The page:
Deshi bends over her, speaking softly in Punjabi. The old man pinches her nose; the young man only touches her ankles and she straightens out her legs. A customs official joins you and shouts something in Hindi. He pushes you closer to the prone woman. She opens her eyes, looks directly into your face, and closes her eyes again.

Though you have finished medical school, Deshi does not ask for your advice. You've seen people faint, you've seen them die. This woman isn't dying; she hasn't even fainted.

The men pick her up and walk her out of customs through the double doors, filthy with finger marks, into the waiting room. As the doors close behind them, you see that the lobby is even more crowded than customs. You see the faces of women, leaning over to look inside the door. You see children straining at their mothers' saris, screaming. You'd like to scream yourself at this hour, in this mess. "Does she have a preexisting medical condition?" you ask.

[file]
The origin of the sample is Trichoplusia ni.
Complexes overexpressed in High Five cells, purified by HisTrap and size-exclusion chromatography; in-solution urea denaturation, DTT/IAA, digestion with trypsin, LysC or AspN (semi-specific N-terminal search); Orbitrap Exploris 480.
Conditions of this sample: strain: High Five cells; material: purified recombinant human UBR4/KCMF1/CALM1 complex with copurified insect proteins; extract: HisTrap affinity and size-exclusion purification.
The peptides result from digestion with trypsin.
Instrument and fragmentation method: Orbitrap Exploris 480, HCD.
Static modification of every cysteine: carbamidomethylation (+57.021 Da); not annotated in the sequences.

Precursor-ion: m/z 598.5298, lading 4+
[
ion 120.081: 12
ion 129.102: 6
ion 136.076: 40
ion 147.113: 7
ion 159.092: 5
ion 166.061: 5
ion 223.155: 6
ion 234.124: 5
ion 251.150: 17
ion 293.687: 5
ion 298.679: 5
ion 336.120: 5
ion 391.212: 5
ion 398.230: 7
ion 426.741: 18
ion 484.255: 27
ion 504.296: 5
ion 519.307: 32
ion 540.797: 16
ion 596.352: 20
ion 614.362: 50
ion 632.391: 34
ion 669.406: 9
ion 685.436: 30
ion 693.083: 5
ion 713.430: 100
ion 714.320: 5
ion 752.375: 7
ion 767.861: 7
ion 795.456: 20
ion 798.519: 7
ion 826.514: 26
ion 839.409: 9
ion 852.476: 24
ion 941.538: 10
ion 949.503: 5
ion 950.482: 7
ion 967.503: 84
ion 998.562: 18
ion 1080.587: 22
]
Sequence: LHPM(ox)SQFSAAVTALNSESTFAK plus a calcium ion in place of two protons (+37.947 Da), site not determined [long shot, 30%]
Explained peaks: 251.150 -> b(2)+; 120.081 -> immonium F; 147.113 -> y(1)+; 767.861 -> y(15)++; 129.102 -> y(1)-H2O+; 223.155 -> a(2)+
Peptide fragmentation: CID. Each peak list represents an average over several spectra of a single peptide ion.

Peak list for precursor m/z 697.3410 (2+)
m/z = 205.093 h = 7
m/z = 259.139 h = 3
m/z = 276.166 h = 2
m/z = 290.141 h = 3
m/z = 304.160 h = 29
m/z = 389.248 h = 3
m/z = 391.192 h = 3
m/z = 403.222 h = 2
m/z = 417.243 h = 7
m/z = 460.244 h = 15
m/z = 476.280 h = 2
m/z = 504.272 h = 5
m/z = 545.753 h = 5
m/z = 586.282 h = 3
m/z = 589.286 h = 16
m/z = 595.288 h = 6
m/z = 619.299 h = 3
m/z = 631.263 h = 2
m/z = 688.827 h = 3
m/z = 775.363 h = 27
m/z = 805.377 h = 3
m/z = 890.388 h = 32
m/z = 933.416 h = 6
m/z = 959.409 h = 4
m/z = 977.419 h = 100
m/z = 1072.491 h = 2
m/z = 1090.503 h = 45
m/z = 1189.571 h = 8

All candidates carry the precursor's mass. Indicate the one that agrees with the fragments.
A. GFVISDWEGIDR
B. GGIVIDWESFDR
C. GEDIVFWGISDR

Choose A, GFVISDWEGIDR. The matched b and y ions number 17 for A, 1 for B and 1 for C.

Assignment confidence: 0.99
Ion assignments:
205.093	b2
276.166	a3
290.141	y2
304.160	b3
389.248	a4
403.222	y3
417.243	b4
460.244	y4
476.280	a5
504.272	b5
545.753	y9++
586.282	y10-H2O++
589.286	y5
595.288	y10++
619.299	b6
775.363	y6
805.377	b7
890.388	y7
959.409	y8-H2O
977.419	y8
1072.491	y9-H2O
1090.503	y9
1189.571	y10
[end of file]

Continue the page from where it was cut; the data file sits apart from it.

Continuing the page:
Deshi says, "She's just a little over' emotional."

Your own mother, to your knowledge, has never fainted. The only time you ever saw her cry was the day that Kennedy was shot. You came home from school and saw her watching a replay of the Dallas motorcade, a tissue to her eyes. You were baffled. She didn't know this man. He was a politician; he had run against another politician; a politician had run with him; there were millions of politicians ready to take his place.

You have been accused of coldness, but that was only by a roommate who took your love life more seriously than you did. That was before you met Deshi. He's his calm, collected self as he leads you to the luggage.

"I wish I'd brought my blood pressure sleeve," you say.

"It's just the shock," says Deshi.